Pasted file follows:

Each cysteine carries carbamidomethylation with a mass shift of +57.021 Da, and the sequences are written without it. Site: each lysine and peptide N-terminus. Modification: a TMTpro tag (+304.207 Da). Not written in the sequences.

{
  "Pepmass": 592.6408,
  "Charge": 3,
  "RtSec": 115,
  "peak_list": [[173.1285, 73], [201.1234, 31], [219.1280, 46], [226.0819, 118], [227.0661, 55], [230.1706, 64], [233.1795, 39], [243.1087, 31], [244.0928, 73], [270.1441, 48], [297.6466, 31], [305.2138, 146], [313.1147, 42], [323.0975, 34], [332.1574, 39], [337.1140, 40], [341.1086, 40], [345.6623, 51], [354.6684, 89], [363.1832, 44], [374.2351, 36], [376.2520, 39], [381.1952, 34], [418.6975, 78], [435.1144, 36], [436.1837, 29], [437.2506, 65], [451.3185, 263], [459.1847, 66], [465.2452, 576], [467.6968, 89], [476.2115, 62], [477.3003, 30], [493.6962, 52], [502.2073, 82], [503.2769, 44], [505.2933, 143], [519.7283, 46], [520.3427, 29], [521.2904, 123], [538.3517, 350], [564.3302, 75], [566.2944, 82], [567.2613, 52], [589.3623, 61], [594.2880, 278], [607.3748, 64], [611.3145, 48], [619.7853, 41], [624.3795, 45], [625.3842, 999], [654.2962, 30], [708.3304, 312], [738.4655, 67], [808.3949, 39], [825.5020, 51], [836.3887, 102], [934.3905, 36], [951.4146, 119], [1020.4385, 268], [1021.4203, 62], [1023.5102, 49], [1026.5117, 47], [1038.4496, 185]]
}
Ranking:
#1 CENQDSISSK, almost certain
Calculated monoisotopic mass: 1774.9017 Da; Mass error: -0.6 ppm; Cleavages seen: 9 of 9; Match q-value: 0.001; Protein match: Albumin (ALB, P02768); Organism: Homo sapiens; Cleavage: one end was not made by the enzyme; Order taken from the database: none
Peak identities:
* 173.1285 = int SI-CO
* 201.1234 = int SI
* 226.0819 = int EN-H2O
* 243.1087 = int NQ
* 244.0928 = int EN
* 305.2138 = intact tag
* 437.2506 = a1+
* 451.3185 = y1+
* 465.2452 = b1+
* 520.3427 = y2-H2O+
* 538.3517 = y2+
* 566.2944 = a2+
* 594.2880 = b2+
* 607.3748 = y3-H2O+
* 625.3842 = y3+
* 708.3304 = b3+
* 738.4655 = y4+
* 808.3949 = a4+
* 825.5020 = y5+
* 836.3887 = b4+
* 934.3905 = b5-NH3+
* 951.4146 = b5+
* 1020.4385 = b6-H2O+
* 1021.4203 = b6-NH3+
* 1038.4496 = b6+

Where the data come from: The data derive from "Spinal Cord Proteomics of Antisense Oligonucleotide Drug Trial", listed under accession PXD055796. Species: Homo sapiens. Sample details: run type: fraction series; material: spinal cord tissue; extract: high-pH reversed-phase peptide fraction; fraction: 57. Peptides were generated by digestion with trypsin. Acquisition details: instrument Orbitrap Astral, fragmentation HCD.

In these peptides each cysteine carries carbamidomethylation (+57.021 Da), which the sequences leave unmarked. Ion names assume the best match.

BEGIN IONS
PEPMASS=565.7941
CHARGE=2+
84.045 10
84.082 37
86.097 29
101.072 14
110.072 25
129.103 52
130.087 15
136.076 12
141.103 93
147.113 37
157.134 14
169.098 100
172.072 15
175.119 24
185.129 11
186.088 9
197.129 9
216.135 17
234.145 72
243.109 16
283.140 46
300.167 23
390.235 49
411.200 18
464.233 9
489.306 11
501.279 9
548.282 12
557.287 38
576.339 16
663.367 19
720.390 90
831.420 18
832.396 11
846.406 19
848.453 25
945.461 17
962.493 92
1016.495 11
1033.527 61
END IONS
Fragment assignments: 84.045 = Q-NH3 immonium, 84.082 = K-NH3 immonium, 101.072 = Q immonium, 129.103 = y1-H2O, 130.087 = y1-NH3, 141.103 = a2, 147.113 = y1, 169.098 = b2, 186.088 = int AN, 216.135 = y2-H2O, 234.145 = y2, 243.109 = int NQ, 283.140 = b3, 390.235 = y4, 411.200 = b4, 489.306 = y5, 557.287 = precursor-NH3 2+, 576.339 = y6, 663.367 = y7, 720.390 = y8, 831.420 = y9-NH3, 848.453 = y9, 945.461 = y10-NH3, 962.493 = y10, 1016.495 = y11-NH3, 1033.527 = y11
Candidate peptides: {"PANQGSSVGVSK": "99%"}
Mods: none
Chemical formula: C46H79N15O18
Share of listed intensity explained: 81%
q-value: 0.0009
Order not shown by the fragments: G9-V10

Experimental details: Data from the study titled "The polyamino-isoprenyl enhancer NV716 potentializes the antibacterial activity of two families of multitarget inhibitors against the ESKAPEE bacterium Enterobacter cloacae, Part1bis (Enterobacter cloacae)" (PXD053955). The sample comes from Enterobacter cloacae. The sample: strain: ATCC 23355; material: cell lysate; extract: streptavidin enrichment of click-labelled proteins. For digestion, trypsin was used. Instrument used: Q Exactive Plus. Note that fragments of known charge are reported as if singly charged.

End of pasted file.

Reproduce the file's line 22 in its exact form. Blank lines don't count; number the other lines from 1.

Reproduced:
* 538.3517 = y2+